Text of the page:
...We hope that everyone who chooses to see the film understands Mr. Cohen's comedic technique, which is to use humor to unmask the absurd and irrational side of anti-Semitism and other phobias born of ignorance and fear.
We are concerned, however, that one serious pitfall is that the audience may not always be sophisticated enough to get the joke, and that some may even find it reinforcing their bigotry. [7]

Commenting on this press release, Jim Hoberman accurately pinpointed the essentials when he wrote of the ADL: "Their real anxiety is that by satirizing anti-Semitism, Borat will legitimize it." [8] In other words, it would be ironic if the ease with which the Borat persona openly and comfortably espouses anti-Semitic views enabled a susceptible segment of the viewing public to feel unashamed about doing the same.

Commentators arguing in Cohen's defense were quick to point out that Borat is in the same respected tradition as the bigoted Archie Bunker figure played by Carroll O'Connor in All in the Family (1971-1979); and that figure was named by Bravo in 2005 as the number one all-time greatest TV character. [9] On the other hand, much of the vitality of that TV series resulted from the interplay of Archie Bunker with his left-wing son-in-law, Michael "Meathead" Stivic (Rob Reiner), while the Borat figure is not - and could not be - counter-balanced in Cohen's performances by an appealing character who criticizes Borat's racist views.

There are always risks involved when a comic brings to life a persona whose statements are intended to be understood by the viewing public as unacceptable. In other words, there is a danger that the comic's own person be confused with a persona played for laughs, particularly when a deadpan delivery is used and there are no obvious visual or vocal cues to set the persona apart from the person playing the role. This was the case when during a 2001 appearance on Late Night with Conan O'Brien, Sarah Silverman pretended to explain how she once got out of jury duty. She later retold the story on ABC Nightline in this way:

I got one of those like… things for jury duty in the mail, you've gotta fill it out. So I'm like, "Oh my God, I don't want to do jury duty." And my friend tells me, "Why don't you just write something really racist on the form, like 'I hate Chinks.'" And I was like, "Yeah, but you know I don't want people to think I'm racist. You know, I just want to get out of jury duty." So I filled out the form and I wrote: "I love Chinks." [10]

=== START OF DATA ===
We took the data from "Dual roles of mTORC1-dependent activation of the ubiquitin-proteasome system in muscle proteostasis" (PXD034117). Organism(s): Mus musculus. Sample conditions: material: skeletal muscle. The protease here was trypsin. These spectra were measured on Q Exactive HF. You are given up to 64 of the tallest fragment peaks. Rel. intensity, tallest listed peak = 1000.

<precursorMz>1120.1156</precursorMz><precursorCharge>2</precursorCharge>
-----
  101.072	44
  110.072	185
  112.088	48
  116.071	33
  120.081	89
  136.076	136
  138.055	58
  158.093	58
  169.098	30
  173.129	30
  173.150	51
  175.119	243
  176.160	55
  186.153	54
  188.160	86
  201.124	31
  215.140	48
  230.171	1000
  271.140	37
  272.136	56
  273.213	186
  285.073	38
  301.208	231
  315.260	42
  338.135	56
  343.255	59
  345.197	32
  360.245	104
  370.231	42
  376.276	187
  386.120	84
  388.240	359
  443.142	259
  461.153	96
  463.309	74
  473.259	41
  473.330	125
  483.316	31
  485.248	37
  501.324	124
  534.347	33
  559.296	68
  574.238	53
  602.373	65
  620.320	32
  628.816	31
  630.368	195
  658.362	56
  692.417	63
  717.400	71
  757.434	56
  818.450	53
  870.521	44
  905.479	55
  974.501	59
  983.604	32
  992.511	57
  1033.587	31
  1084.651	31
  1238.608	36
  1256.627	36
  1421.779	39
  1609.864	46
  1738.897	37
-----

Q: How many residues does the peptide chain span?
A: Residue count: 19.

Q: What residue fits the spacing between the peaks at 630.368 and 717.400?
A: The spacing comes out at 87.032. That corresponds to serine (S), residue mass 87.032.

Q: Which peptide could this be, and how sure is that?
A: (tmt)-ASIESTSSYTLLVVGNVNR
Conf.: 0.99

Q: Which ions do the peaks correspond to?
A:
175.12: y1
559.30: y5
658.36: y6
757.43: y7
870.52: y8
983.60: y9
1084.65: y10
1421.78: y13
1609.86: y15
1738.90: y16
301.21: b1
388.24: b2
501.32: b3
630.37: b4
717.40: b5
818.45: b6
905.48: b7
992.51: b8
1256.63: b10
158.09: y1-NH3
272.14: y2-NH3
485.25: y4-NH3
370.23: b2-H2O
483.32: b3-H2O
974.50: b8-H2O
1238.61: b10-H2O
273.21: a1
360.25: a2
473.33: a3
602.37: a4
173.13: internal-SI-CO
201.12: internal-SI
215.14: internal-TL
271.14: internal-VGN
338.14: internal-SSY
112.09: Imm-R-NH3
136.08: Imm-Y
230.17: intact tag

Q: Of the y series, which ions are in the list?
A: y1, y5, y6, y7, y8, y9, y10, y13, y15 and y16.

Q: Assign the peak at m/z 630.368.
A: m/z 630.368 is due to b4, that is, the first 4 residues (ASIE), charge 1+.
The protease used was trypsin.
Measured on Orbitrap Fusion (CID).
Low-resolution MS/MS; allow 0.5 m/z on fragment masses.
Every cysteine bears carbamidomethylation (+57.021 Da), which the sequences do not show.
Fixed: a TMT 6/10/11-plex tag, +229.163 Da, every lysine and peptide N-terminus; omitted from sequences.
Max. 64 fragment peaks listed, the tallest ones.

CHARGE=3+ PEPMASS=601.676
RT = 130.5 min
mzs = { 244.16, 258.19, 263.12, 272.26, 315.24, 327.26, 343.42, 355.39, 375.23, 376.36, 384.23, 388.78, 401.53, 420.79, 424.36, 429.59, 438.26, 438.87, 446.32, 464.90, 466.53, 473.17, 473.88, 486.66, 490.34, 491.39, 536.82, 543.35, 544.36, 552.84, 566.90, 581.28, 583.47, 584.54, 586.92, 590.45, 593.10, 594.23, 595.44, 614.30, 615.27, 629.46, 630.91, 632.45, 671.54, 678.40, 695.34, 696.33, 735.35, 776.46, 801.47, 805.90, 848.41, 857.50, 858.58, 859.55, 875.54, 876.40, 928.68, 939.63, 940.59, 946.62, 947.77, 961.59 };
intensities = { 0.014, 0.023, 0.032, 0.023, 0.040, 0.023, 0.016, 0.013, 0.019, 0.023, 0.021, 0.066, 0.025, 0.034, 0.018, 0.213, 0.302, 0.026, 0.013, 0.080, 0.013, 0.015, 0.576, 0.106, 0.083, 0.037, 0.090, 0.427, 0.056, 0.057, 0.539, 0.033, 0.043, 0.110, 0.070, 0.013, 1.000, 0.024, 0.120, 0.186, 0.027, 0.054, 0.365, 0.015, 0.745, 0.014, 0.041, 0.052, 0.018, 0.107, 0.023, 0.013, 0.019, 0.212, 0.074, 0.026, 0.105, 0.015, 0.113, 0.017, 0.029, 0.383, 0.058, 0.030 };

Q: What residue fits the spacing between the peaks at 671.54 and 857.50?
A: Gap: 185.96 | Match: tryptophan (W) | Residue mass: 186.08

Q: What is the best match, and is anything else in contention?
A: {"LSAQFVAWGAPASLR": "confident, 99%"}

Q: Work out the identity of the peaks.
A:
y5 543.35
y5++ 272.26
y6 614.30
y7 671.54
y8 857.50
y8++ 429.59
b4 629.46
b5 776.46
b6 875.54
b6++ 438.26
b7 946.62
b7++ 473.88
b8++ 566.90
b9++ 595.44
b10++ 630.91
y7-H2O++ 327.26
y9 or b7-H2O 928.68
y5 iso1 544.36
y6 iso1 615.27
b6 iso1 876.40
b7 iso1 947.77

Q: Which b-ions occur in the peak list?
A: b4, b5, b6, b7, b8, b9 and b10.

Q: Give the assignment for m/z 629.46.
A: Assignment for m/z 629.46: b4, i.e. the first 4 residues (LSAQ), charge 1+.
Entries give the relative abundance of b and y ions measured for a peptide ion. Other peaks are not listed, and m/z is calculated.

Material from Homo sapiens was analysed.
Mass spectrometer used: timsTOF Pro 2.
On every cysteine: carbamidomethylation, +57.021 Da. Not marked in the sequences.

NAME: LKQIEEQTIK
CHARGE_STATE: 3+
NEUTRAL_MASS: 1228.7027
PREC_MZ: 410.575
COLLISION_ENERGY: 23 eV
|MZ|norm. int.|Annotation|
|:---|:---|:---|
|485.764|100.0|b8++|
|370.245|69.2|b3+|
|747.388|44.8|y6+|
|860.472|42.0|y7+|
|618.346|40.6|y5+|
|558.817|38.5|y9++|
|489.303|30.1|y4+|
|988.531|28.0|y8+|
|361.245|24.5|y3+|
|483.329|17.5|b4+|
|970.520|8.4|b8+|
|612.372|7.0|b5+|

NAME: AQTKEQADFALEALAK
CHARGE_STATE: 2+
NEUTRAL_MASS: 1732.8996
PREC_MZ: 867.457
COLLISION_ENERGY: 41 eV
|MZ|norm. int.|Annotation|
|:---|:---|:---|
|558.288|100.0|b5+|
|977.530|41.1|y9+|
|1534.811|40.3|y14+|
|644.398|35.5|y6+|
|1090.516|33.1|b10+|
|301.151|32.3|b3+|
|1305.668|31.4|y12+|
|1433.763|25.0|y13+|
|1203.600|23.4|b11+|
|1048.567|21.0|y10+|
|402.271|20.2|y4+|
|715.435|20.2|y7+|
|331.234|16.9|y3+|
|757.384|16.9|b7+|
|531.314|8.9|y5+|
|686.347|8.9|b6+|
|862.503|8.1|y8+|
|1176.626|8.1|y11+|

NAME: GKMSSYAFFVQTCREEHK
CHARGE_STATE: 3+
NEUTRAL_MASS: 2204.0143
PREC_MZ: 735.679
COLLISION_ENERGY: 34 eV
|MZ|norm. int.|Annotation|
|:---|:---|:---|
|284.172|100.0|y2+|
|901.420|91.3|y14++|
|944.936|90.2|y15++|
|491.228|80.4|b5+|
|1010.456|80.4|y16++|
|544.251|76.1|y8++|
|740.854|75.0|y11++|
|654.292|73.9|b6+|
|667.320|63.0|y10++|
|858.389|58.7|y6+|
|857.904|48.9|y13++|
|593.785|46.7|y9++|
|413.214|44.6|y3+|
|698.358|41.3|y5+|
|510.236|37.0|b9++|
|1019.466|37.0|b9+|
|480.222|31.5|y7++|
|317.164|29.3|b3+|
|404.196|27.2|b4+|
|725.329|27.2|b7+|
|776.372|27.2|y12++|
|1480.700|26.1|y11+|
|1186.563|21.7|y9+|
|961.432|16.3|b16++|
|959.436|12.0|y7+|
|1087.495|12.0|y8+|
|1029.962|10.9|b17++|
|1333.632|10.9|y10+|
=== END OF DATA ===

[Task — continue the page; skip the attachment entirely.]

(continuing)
Though Silverman only pretended not to realize that she was uttering a racist slur, and though the joke was intended to be at the expense of the mindless persona she was playing for comic effect, The Media Action Network of Asian Americans demanded an apology, and one was issued both by NBC and Conan O'Brien, but not by Silverman who maintained that what she told was not a racist joke but rather a joke about racism.

With Borat singing "Throw the Jew down the well," in contrast to the Sarah Silverman story cited above and her deadpan delivery, numerous cues - including a fake mustache, over-the-top accent, crude lyrics that neither rhymed nor fit the music, a patently unprofessional singing voice - should have lowered the risks of not realizing that a persona was in play, at least for some percentage of the patrons at Country West.

And this leads us to the final and in some ways most serious of the three critiques.

Important factual questions were raised in two articles that appeared shortly after the segment was aired on HBO: Nathaniel Popper's "Comic Pushes Limits in Anti-Semitic Sing Along" (Jewish Daily Forward, 13 August 2004) [11] and Curtis McCrary's "In My Country West There Is Problem. Do Tucsonans really want to throw Jews down wells, as 'Da Ali G Show' suggests?" (Tucson Weekly, 26 August 2004). [12]